Ever since the Golden Krust Bakery and Grill CEO was found dead as a result of an apparent suicide, his family and friends swear they have no clue as to why Lowell Hawthorne would take his own life.
"He never seemed sad," his friend said
But now, there's a new theory: Hawthorne's fear of an ongoing federal tax investigation for tax evasion.
According to The New York Post, family members told detectives that the 57-year-old admitted that he had a huge tax debt and was “acting funny” and “talking to himself” hours before he shot himself in the head.
We also know a little bit more about that day, thanks to surveillance video from the Bronx warehouse.
The footage shows Hawthorne speaking with two employees who left the room and crouched down when they later returned to his office. It's not known if they witnessed Hawthorne shoot himself, but one of the workers did call 911 on their cellphone.
For Hawthorne's friends, this is hard to wrap their heads around his death.
Al Alston, who had been friends with Hawthorne for 30 years and owns a Golden Krust franchise in Queens, called his suicide “more than unexpected — it’s out of character...He was always an upbeat guy,” Alston said.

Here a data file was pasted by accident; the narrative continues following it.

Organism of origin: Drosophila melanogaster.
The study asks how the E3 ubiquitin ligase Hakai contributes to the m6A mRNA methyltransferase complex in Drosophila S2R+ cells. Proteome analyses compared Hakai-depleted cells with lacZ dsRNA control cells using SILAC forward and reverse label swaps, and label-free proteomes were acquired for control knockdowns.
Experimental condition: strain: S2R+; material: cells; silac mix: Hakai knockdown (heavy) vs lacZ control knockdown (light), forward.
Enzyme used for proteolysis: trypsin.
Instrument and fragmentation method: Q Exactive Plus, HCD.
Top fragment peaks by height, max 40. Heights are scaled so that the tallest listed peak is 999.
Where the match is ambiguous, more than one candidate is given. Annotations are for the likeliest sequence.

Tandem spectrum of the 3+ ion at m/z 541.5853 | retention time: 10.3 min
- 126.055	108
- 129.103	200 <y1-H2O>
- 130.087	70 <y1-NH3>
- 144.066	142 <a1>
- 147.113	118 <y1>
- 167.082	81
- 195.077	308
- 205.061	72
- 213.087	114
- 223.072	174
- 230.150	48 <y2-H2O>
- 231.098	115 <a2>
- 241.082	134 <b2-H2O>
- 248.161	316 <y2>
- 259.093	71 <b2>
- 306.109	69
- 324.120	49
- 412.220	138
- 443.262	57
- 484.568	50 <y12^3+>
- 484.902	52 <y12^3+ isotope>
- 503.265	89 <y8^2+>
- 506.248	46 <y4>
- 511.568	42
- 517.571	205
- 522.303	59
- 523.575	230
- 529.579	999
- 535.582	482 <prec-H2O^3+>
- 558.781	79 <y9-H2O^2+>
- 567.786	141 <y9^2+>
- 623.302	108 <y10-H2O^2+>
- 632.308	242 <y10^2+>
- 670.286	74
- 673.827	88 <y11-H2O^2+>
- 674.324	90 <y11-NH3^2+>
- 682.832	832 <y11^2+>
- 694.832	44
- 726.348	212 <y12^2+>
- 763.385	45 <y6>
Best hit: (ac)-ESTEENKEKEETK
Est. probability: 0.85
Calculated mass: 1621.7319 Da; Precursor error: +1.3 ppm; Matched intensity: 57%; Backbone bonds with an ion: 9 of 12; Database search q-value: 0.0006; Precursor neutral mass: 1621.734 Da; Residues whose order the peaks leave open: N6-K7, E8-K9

“We’ve been in a lot of tough jams and situations, but he was always a person who’d say, ‘We’ll get out of it.’ And we would get out of it.”
He added: “All his boys are married now. He was talking about taking on a different role as a father, making his boys into husbands and fathers themselves.”
This isn’t the first time that the company has been in legal trouble. Over the summer, 100-plus workers filed a lawsuit against Hawthorne, claiming that he cheated them out of their overtime pay.
As of now, no one from Golden Krust has confirmed any tax evasion on their end. Hawthorne’s son Omar, who is also Golden Krust’s director of franchise, told the newspaper via email: “We are still grieving, and are not conducting any interviews at this time.”
Hawthorne emigrated to the United States from Jamaica and opened the first Golden Krust store in the Bronx in 1989. Hawthorne, his wife Lorna, four of his siblings and their spouses, reportedly pooled their money to get the store off the ground.
Golden Krust became the first Caribbean-owned business in the U.S. to be granted a franchise license, says it website. At the time of his death, Golden Krust operated or franchised 120 locations in nine states and produced roughly 50 million patties a year.
Our hearts go out to Hawthorne’s wife, family and friends. If you or someone you know is suffering from depression, please check out the Suicide Prevention Lifeline.